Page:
|I don't have access to the actual photo so I made my own with this Wikimedia Commons photo.|
Feels nice, let me tell you. You should make one too!
Another day, another lob of red paint thrown at a Chiang Kai-shek statue - this time the Big Kahuna, the huge bronze atrocity that graces Dead Dictator Memorial Hall in downtown Taipei (link in Chinese).
A bunch of people are going to post this with some (maybe self-righteous - it's hard to avoid sounding that way) screed about how they "support the goals" of the people who did this "but not the actions" because they "turn off" the other side, are "uncivilized", or make it "impossible to engage in dialogue" with those who disagree, or who might think such actions inappropriate.
And yeah, that's not entirely wrong, but you know what? I don't care. So let me pre-emptively say:
If you are "turned off" from dialogue with those who have a political belief you are not naturally inclined to follow because of some red paint, but not put off by actual blood Chiang Kai-shek spilled, I just don't think you can be reasoned with, nor should people waste their time trying. If his being a brutal, murderous dictator doesn't bother you more than an act of civil protest in which no one was injured pointing this out, I don't see how dialogue is possible.
Let alone "respectful" dialogue, as though one should feel the need to be "respectful" when talking about support for a mass-murdering dictator.
This is in stark contrast to a woman in China who disappeared after throwing ink on an image of dictator Xi Jin-ping. These paint-throwers will probably face charges, but they won't disappear. They won't be executed. They won't be tortured. And other acts of civil disobedience might well go unpunished, as it is now something of a core tenet of Taiwanese democracy. The reason why Taiwan is more tolerant of this sort of protest? Well, because of the past pro-democracy protest actions of the sort of people who would throw red paint at a statue of a dictator to begin with. You have their ideological predecessors to thank for the fact that you have the right to speak out at all in Taiwan. Remember that next time someone is afraid a little red paint will "offend" people.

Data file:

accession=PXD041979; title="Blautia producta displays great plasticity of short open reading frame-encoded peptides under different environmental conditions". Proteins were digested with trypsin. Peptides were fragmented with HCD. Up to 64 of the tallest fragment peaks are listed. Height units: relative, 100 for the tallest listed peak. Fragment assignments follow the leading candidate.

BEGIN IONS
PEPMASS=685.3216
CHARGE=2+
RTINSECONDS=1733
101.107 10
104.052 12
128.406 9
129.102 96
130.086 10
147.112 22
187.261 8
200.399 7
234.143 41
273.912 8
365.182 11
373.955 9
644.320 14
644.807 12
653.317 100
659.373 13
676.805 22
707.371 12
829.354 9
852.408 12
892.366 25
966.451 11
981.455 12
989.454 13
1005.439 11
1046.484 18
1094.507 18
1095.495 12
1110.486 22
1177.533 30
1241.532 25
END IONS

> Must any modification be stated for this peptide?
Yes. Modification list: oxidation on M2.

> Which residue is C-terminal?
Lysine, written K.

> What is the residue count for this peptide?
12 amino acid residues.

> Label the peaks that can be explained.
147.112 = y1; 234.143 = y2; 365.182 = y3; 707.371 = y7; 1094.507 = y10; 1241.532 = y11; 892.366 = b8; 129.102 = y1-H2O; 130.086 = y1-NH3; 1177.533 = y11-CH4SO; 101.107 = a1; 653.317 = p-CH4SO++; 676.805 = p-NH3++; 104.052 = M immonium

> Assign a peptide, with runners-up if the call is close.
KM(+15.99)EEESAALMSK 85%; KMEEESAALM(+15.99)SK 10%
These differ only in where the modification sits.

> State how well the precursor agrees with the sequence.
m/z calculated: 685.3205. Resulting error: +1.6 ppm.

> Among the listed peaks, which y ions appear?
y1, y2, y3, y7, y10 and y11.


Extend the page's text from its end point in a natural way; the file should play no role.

There are those who will also say "if we can act like this, the other side can deface statues too" - sure, they can. They did, to Yoichi Hatta's statue in southern Taiwan. But honestly, these actions don't happen in a vacuum: they are justified (or not) by historical facts. Those who would deface Chiang have recorded history on their side. Those who would deface Hatta do not, and their actions make them look like idiots. There is no moral equivalency between the two actions.
In fact, this isn't a matter of "opinion" - we have the facts. We know what he did. It's been public for some time, and new facts come to light all the time. There's no shading this - it's not "you see a 6 and I see a 9" - the records are there and there's no glossing over what he did. Those people are still dead, or their livelihoods (or mental health, in some cases) destroyed. We know he was a dictator because that word has a meaning, and he embodied it through actions that provably happened. That money is still in KMT coffers, we already know how most of it got there, and we can now finally count it.
This is all true whether or not you like, or would engage in, or "approve" of, this kind of civil disobedience. It's true whether or not you think civil disobedience is an important component of healthy democracy (it is, and if you don't think so, I think you're wrong, but at least one can have an opinion on that. It's an idea, not a fact.) Your "feelings" about some red paint don't really matter.
That's not an "opinion". That's not a "side". That's not "well we just see this issue differently". That's not "let's have a dialogue". It happened, we know it happened, and if you still think "dialogue" is necessary because you don't want to face facts, and you might be too "offended" by some paint (again - but not murder?) to engage in that "dialogue", or you want "respect" for the "perspective" that maybe Chiang was not a dictator or mass murderer because you don't think words mean things or past actions can be proven, then all I have for you is a big fat ¯\_(ツ)_/¯
...and a big ol' ball of red paint.